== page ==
281

Does anyone know whether there is an assert or something like that which can test whether an exception was thrown in the code being tested?

  • 1
    To those answers: what about multi-assertions in a test function, and I just expect to have one throw exception ? Do I HAVE to separate them and put the one in an independent test function ? – Panwen Wang Jan 22 '16 at 8:04

12 Answers 12

474
<?php
require_once 'PHPUnit/Framework.php';

class ExceptionTest extends PHPUnit_Framework_TestCase
{
    public function testException()
    {
        $this->expectException(InvalidArgumentException::class);
        // or for PHPUnit < 5.2
        // $this->setExpectedException(InvalidArgumentException::class);

        //...and then add your test code that generates the exception 
        exampleMethod($anInvalidArgument);
    }
}

expectException() PHPUnit documentation

PHPUnit author article provides detailed explanation on testing exceptions best practices.

  • 84
    +1 for not relying on the magic doc-block – SuperFamousGuy Apr 22 '14 at 19:29
  • 7
    If you use namespaces, well you need to enter the full namespace: $this->setExpectedException('\My\Name\Space\MyCustomException'); – Alcalyn Nov 25 '14 at 15:50
  • 11
    The fact that you can't designate the precise line of code that is expected to throw, is an error IMO. And the inability to test for more than one exception in the same test, makes testing for many expected exceptions a really clunky affair. I wrote an actual assertion to try to solve those problems. – mindplay.dk Aug 24 '15 at 19:08
  • 16
    FYI: as of phpunit 5.2.0 setExpectedException method is deprecated, replaced with the expectException one. :) – hejdav Mar 1 '16 at 15:05
  • 31
    What's not mentioned in the docs or here, but the code expected to throw an exception needs to be called after expectException(). While it might have been obvious to some, it was a gotcha for me. – Jason McCreary Nov 13 '16 at 18:14
116

You can also use a docblock annotation:

class ExceptionTest extends PHPUnit_Framework_TestCase
{
    /**
     * @expectedException InvalidArgumentException
     */
    public function testException()
    {
        ...
    }
}

For PHP 5.5+ (especially with namespaced code), I now prefer using ::class

  • 3
    IMO, this is the preferred method. – Mike Purcell Jun 15 '12 at 20:16
  • 3
    @MikePurcell, why? – Prof. Falken May 23 '13 at 7:04
  • 12
    @LeviMorrison - IMHO the exception message should not be tested, similarly to log messages. Both are considered extraneous, helpful information when performing manual forensics. The key point to test is the type of exception. Anything beyond that is binding too tightly to the implementation. IncorrectPasswordException should be enough--that the message equals "Wrong password for bob@me.com" is ancillary. Add to that that you want to spend as little time writing tests as possible, and you begin to see how important simple tests become. – David Harkness Sep 5 '13 at 5:26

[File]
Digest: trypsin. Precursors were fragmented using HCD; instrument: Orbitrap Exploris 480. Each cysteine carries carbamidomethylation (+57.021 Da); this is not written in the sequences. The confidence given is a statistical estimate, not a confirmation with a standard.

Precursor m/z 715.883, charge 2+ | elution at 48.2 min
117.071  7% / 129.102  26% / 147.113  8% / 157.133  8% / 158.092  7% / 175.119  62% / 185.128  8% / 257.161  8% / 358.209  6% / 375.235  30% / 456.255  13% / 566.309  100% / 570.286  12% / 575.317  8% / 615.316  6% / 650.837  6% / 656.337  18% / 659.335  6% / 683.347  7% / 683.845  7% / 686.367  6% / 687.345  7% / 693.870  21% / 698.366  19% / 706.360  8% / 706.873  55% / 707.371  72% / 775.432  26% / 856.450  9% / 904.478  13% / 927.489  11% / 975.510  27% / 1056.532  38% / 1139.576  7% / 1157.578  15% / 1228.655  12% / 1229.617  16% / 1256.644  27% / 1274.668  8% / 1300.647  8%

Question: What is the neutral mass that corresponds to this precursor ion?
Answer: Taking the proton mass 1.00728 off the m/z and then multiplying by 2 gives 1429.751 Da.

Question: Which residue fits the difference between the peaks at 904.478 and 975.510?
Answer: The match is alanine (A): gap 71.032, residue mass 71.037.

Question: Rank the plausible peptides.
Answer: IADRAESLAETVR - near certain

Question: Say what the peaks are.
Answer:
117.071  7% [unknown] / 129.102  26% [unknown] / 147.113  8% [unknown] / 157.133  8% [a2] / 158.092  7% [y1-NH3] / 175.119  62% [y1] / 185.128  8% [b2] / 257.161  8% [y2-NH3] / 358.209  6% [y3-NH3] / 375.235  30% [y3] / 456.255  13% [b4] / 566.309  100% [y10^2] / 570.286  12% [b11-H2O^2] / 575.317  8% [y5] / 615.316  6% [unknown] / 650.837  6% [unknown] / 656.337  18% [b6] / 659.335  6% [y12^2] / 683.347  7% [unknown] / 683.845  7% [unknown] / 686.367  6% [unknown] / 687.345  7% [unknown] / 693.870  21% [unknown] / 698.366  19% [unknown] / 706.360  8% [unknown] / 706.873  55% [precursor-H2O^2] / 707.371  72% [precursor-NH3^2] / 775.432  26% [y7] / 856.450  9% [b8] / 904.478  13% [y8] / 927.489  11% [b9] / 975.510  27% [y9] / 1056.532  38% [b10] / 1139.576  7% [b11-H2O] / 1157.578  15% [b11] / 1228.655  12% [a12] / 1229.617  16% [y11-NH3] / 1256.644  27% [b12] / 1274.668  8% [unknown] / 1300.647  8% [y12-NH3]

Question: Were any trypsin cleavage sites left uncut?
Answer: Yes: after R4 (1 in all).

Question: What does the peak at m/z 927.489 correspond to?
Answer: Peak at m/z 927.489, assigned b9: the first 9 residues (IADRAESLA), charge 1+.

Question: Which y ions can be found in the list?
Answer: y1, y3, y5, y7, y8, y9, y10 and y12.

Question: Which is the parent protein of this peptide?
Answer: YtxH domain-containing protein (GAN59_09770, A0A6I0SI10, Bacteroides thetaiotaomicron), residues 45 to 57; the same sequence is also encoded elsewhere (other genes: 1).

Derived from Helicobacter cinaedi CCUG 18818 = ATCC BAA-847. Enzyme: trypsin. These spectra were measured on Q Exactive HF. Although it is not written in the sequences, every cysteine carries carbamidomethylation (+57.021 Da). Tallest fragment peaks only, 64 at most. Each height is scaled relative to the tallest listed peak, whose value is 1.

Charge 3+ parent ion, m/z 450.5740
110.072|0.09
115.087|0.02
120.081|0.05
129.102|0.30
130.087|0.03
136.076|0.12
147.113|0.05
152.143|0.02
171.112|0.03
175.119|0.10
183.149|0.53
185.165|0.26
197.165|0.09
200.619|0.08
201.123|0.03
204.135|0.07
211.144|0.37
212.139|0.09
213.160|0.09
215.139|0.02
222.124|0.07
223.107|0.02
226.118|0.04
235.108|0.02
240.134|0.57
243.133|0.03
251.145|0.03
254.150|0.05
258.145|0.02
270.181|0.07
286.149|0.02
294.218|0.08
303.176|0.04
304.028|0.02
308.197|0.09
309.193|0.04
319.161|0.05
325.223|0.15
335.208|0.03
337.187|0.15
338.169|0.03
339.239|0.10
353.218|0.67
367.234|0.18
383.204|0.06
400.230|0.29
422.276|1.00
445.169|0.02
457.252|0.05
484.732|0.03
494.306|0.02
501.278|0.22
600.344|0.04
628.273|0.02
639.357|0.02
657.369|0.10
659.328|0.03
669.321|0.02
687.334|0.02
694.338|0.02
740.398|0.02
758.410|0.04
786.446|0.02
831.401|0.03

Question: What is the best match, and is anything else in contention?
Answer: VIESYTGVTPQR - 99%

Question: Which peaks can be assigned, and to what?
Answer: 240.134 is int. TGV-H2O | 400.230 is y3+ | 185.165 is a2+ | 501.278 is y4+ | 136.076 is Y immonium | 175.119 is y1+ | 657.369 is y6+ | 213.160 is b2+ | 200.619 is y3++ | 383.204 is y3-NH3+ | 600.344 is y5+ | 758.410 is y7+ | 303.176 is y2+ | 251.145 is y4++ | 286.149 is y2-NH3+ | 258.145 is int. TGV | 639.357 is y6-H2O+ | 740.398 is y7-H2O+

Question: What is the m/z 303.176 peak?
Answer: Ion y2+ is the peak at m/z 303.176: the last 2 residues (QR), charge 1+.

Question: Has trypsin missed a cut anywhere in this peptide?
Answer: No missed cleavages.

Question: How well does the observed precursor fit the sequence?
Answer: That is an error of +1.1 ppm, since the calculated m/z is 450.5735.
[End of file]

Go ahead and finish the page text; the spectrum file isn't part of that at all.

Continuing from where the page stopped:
• 5
    @DavidHarkness I figured someone would bring that up. Similarly I would agree that testing messages in general is too strict and tight. However it is that strictness and tight binding that may (emphasized purposefully) be what is wanted in some situations, such as the enforcement of a spec. – Levi Morrison Sep 6 '13 at 5:40
  • 2
    The "don't test the message" rule sounds valid, unless you test a method which throws the same exception type in multiple parts of code, with the only difference being the error id, which is passed in the message. Your system might display a message to the user based on the Exception message (not the Exception type). In that case, it does matter which message the user sees, hence, you should test the error message. – Vanja D. Apr 20 '18 at 15:38
33

If you're running on PHP 5.5+, you can use ::class resolution to obtain the name of the class with expectException/setExpectedException. This provides several benefits:

  • The name will be fully-qualified with its namespace (if any).
  • It resolves to a string so it will work with any version of PHPUnit.
  • You get code-completion in your IDE.
  • The PHP compiler will emit an error if you mistype the class name.

Example:

namespace \My\Cool\Package;

class AuthTest extends \PHPUnit_Framework_TestCase
{
    public function testLoginFailsForWrongPassword()
    {
        $this->expectException(WrongPasswordException::class);
        Auth::login('Bob', 'wrong');
    }
}

PHP compiles

WrongPasswordException::class

into

"\My\Cool\Package\WrongPasswordException"

without PHPUnit being the wiser.

Note: PHPUnit 5.2 introduced expectException as a replacement for setExpectedException.

27

Code below will test exception message and exception code.

Important: It will fail if expected exception not thrown too.

try{
    $test->methodWhichWillThrowException();//if this method not throw exception it must be fail too.
    $this->fail("Expected exception 1162011 not thrown");
}catch(MySpecificException $e){ //Not catching a generic Exception or the fail function is also catched
    $this->assertEquals(1162011, $e->getCode());
    $this->assertEquals("Exception Message", $e->getMessage());
}
  • 6
    $this->fail() isn't meant to be used this way I don't think, at least not currently (PHPUnit 3.6.11); it acts as an exception itself. Using your example, if $this->fail("Expected exception not thrown") is called, then the catch block is triggered and $e->getMessage() is "Expected exception not thrown". – ken Apr 16 '14 at 21:33
  • 1
    @ken you're probably right. The call to fail probably belongs after the catch block, not inside the try. – Frank Farmer Apr 22 '14 at 20:41
  • 1
    I have to downvote because the call to fail should not be in the try block. It in itself triggers the catch block producing false results. – Twifty Apr 9 '15 at 21:53
  • 5
    I believe the reason this doesn't work well is some situation is that it's catching all exceptions with catch(Exception $e). This method works quite well for me when I try to catch specific Exceptions: try { throw new MySpecificException; $this->fail('MySpecificException not thrown'); } catch(MySpecificException $e){} – spyle May 4 '15 at 13:55
23

You can use assertException extension to assert more than one exception during one test execution.

Insert method into your TestCase and use:

public function testSomething()
{
    $test = function() {
        // some code that has to throw an exception
    };
    $this->assertException( $test, 'InvalidArgumentException', 100, 'expected message' );
}

I also made a trait for lovers of nice code..

  • Which PHPUnit are you using? I am using PHPUnit 4.7.5, and there assertException is not defined. I also cannot find it in the PHPUnit manual. – physicalattraction Jul 22 '15 at 8:34